SADOW: Tarver Entry Shakes Up Shreveport Mayor’s Race

If you’re not a fan, especially if a Democrat, of Democrat Shreveport Mayor Adrian Perkins and the sometimes-questionable ethical choices he has made in office, the good news is he has picked up a heavyweight challenger from his party to contest his reelection this fall. The bad news is that challenger is the sometimes-ethically questionable Democrat state Sen. Greg Tarver.

In his maiden 2018 election, in the runoff Perkins faced off with an incumbent Democrat twice his age who decades ago shot and killed her spouse in self-defense. Now running as the incumbent, it seems nothing changes, as he might well contend in a runoff against an elected Democrat twice his age who decades ago allegedly was shot by his spouse.

If Perkins gets that far. At the start of the week, Perkins looked to be in pretty good shape to make it that far and onto a second term. He faced only two major competitors, one in the form of Republican former city councilor Tom Arceneaux, but who has been out of office for over three decades and running as a conservative Republican seems unlikely to peel off enough votes from the black Democrat plurality in the electorate to win even if making the runoff.

Especially as the other quality candidate, no party Caddo Parish Commissioner Mario Chavez, has tried to attract Arceneaux’s base and eat into Perkins’ as until recently he had been a Republican and typically cast conservative votes on the Commission but running without a label would make non-Republicans disgruntled with Perkins more likely to defect to his column. However, lately Chavez has started to cast votes more in tune with the political left which probably defeats his crossover strategy.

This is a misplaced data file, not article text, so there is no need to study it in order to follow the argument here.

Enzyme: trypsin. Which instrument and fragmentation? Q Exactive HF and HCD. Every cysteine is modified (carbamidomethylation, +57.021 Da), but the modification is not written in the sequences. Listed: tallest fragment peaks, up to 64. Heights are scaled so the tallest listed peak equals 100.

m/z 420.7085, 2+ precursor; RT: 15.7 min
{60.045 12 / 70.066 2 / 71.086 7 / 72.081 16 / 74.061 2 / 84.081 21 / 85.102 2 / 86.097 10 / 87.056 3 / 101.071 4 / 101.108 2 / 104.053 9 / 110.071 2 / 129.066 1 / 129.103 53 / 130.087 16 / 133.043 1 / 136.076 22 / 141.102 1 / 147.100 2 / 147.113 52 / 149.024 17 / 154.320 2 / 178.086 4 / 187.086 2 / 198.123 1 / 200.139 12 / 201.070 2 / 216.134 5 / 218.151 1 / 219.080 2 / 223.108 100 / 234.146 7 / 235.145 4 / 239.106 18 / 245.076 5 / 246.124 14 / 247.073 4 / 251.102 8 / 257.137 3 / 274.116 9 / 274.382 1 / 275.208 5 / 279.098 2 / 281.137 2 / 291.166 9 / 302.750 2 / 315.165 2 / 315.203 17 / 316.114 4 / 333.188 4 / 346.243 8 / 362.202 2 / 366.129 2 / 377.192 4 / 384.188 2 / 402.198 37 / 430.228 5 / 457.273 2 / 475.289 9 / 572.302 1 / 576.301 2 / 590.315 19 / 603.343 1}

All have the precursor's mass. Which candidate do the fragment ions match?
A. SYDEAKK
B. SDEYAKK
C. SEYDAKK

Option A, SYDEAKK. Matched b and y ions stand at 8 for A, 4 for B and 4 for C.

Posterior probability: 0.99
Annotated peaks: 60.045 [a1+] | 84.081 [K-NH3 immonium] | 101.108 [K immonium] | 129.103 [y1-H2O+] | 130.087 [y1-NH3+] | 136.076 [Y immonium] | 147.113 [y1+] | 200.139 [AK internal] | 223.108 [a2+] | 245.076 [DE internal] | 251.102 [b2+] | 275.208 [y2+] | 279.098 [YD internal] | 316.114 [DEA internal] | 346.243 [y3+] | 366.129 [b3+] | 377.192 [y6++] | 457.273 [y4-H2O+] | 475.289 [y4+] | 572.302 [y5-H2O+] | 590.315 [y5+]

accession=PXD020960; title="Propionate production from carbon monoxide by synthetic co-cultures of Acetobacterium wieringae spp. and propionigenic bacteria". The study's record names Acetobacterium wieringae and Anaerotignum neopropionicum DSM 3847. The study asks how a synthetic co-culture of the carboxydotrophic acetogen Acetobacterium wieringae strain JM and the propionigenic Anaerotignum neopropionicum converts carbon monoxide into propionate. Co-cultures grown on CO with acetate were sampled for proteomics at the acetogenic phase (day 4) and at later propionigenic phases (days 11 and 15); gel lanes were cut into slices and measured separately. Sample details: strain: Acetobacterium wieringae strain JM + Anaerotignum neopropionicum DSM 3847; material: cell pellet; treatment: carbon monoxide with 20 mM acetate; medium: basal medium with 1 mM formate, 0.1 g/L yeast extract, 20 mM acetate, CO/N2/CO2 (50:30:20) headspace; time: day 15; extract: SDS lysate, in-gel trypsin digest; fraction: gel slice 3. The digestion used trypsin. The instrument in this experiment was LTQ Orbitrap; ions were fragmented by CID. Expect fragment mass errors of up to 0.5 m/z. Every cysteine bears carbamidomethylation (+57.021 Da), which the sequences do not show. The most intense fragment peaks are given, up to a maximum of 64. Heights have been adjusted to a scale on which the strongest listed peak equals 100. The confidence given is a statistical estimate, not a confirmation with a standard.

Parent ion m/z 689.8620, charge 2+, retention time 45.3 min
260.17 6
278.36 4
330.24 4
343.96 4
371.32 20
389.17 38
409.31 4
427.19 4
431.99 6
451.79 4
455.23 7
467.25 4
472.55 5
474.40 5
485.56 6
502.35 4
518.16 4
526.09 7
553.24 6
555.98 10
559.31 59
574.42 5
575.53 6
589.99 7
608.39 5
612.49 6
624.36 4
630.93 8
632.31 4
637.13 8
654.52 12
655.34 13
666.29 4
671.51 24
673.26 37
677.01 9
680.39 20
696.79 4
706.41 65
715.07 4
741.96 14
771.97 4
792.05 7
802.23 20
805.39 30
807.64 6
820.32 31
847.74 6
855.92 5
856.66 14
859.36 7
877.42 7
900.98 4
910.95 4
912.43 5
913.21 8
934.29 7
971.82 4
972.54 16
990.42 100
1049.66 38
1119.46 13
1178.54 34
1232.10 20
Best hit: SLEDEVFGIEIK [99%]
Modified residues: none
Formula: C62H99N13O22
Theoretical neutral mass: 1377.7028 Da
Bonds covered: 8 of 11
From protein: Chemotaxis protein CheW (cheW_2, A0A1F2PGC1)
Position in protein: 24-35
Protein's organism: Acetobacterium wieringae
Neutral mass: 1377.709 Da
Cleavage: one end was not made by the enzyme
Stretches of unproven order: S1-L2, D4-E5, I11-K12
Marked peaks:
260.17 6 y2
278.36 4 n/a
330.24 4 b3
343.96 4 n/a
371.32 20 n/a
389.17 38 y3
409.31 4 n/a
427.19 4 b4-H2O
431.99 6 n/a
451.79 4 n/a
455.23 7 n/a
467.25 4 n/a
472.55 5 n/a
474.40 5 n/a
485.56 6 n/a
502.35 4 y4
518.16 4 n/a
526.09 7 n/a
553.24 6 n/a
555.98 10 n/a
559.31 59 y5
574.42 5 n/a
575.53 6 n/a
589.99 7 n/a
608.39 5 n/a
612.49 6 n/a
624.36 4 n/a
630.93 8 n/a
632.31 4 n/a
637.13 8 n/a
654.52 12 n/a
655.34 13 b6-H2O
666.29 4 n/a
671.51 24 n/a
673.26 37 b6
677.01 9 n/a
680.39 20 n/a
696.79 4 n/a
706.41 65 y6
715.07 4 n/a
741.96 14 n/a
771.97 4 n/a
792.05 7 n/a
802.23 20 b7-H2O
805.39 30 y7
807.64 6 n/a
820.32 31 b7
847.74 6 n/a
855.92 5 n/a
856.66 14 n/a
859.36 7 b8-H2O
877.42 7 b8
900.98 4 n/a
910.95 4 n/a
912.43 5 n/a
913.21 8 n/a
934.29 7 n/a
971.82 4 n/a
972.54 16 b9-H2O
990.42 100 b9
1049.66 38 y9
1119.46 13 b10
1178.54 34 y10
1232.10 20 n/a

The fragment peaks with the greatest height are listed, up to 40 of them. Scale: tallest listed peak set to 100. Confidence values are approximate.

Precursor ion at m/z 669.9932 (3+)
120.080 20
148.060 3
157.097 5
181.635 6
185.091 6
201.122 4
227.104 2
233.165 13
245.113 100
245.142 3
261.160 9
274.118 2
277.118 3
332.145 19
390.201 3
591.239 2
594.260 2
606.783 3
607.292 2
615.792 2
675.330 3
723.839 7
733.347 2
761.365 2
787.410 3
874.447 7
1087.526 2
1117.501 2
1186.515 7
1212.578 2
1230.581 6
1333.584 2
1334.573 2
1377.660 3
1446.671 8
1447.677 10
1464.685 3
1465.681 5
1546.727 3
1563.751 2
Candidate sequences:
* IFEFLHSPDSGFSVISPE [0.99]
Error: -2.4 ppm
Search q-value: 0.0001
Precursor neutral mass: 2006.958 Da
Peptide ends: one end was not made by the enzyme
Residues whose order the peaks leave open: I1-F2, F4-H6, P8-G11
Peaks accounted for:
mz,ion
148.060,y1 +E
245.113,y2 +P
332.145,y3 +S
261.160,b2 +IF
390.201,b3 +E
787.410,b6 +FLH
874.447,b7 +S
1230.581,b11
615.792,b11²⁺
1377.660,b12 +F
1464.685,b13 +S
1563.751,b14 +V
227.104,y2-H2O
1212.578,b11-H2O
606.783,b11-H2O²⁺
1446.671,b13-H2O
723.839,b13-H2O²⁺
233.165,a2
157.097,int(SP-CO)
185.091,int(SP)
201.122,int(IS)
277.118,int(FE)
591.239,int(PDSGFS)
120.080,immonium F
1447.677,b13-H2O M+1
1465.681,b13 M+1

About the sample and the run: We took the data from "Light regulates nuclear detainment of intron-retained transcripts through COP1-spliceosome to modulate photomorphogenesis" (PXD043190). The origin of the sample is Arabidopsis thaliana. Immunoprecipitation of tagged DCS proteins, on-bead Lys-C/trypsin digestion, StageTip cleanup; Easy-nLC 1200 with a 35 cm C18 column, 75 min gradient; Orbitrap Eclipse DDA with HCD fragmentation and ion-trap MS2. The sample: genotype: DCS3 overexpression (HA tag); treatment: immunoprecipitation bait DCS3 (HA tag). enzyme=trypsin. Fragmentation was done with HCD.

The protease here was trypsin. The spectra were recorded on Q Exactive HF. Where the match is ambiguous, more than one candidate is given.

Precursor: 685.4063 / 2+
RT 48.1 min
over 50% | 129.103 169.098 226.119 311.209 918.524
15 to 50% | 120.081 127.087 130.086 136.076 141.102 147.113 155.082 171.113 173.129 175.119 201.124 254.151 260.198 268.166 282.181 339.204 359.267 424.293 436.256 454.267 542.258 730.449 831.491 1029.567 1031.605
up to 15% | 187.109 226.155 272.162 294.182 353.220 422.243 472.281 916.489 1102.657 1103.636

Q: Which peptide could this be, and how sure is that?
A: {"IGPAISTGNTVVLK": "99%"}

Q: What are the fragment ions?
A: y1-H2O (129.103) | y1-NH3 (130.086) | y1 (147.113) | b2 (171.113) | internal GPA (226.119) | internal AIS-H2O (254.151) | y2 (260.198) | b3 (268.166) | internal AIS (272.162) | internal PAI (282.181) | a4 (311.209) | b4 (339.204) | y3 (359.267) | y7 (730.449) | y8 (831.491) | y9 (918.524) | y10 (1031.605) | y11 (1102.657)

With Arceneaux’s base too small, even if Chavez lost votes to him while snicking some from Perkins but having to overcome not having the prime voting cue of party label available for voters to choose, Perkins looked fairly certain to make the runoff and against Arceneaux whom he almost certainly would defeat. But with Tarver in the contest, that changes everything.

Tarver has both the clout among Democrats in the electorate, befitting a political career that has seen in him elective office for all but eight of the past 43 years, and just enough crossover appeal to Republicans to win city-wide. Keep in mind that when Tarver won back his Senate seat in 2011, Republicans tacitly backed him because it meant knocking off one of the most strident foes to the reform agenda of GOP former Gov. Bobby Jindal, Democrat former state Sen. Lydia Jackson who had succeeded Tarver.

And Tarver has delivered since, in a fashion. Little known is that Tarver’s voting record makes him one of the least liberal Democrats in the state Senate; in fact, his Louisiana Legislature Log’s voting scorecard from 2016 through 2021 averages in the slightly conservative/reform direction of almost 52. That’s about the best outcome the political right can hope for in a district with a solid black majority mainly of loyal Democrats.